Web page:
Maui Coronavirus Updates

Vaccine Passport Program Under Prototype Testing, Still No Comprehensive Database for Verification

By Wendy Osher
April 6, 2021, 12:06 PM HST
* Updated April 7, 9:40 AM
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Governor David Ige. PC: Office of Gov. David Ige / image still of Facebook video (4.5.21)

Partial Vaccine Passport Program Possible by Summer

Hawaiʻi could have a partial vaccine passport program available by summer, but state officials were weary of providing an exact date.

“We’re just not sure how fast the vaccination database will be nationwide,” said Chief Information Officer of the state’s Office of Enterprise Technology Services, Doug Murdock.

“It might have parts of the country first and then add more as they go. It’s hard to peg a date, but it wouldn’t surprise me that by summer we could have this going, and have that as an availability for all the people that want to come to Hawaiʻi,” said Murdock.

The state has been working with two companies–Clear and Common Pass–since October, on piloting a verification system. Under the current prototype, travelers paste a code from their Common Pass application onto the state’s Safe Travels application, which is able to verify that a COVID-19 test has been taken. Eventually, Murdock said, the same could be done for vaccine verification.

Chief Information Officer of the state’s Office of Enterprise Technology Services, Doug Murdock. PC: State of Hawaiʻi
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“That’s probably how it will work. Everybody will have a code which you’ll copy from their application and put it in our application and then it will validate back and you’ll be clear to go,” said Murdoch during a Monday press conference hosted by Governor David Ige.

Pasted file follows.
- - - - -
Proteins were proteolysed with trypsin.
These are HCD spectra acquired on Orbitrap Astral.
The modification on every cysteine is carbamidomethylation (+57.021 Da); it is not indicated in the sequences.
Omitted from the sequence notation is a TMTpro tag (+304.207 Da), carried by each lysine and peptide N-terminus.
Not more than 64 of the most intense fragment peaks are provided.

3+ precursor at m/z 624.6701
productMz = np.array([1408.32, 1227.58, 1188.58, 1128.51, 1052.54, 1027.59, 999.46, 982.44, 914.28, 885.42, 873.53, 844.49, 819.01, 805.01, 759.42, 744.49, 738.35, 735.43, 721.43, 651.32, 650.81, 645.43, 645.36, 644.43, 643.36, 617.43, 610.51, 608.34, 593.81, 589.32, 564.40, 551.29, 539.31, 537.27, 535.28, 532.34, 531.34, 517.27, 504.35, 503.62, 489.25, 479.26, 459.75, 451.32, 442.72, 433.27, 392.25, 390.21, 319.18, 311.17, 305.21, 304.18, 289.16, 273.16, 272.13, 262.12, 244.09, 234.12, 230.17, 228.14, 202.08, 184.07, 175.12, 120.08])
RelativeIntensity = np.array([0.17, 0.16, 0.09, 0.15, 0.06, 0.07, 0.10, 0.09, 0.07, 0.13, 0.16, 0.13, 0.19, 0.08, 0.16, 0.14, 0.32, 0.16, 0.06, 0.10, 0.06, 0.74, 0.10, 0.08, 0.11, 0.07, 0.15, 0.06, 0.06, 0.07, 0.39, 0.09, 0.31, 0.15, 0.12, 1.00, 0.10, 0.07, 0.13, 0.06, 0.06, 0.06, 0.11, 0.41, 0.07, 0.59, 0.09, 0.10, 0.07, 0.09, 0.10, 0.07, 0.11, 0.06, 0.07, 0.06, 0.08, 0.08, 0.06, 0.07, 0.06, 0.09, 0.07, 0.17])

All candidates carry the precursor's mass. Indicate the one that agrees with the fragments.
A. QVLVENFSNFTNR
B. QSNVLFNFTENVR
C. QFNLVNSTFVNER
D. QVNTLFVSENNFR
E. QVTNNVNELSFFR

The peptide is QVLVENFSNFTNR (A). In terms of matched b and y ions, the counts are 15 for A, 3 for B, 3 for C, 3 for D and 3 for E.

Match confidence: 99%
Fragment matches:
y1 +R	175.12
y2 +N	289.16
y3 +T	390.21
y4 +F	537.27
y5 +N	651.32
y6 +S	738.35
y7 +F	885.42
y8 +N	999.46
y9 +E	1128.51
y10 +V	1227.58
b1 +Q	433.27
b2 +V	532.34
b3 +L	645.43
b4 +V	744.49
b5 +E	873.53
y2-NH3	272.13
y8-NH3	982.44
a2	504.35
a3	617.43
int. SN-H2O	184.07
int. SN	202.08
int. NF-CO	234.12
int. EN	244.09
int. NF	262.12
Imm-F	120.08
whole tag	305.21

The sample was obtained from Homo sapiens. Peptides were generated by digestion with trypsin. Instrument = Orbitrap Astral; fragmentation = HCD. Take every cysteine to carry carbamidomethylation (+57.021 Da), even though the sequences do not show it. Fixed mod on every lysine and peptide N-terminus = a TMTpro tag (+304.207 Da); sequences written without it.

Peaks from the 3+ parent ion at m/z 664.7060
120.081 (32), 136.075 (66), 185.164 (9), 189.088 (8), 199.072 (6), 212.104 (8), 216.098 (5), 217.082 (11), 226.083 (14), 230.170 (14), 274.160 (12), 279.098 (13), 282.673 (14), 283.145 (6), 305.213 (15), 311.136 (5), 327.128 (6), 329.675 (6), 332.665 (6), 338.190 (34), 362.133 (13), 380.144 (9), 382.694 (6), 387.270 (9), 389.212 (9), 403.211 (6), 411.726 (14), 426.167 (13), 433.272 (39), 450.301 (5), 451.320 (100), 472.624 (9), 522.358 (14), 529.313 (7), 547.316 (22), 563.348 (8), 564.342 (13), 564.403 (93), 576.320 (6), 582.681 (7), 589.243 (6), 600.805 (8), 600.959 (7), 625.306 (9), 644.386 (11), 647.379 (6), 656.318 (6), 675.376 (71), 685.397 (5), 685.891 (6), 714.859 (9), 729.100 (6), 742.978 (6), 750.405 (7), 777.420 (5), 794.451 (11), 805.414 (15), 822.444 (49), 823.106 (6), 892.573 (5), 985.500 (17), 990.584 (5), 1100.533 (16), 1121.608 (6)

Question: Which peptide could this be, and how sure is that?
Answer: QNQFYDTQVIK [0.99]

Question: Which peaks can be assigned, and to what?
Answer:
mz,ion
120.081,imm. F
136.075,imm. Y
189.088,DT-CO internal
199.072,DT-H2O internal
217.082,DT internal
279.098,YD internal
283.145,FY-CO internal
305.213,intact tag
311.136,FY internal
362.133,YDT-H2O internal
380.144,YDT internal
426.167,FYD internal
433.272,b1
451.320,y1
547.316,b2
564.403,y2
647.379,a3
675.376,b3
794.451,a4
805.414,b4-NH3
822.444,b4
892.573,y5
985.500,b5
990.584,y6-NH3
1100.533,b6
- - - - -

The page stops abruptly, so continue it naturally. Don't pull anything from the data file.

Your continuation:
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According to the governor, both companies have committed to incorporating vaccination data and status into their platforms when it becomes available. “We feel pretty good about where we are. We know it will take some time to be able to validate the vaccination status of individuals in all the states, but we do know that companies like Common Pass and Clear are at the forefront of being able to verify the vaccination status of individuals,” said Gov. Ige.

Gov. Ige noted that the White House indicated during a call last week that the federal government would not be creating or ordering a national database for vaccinations. “So… we are fortunate that we’re engaged with two of the leaders–Clear and Common Pass… They’re going to have to go state by state, maybe even county by county in some of the states, especially for the larger counties, to be able to get access to the vaccination records and data in order to stitch together a database that would allow us to validate travel from around the country,” said Gov. Ige.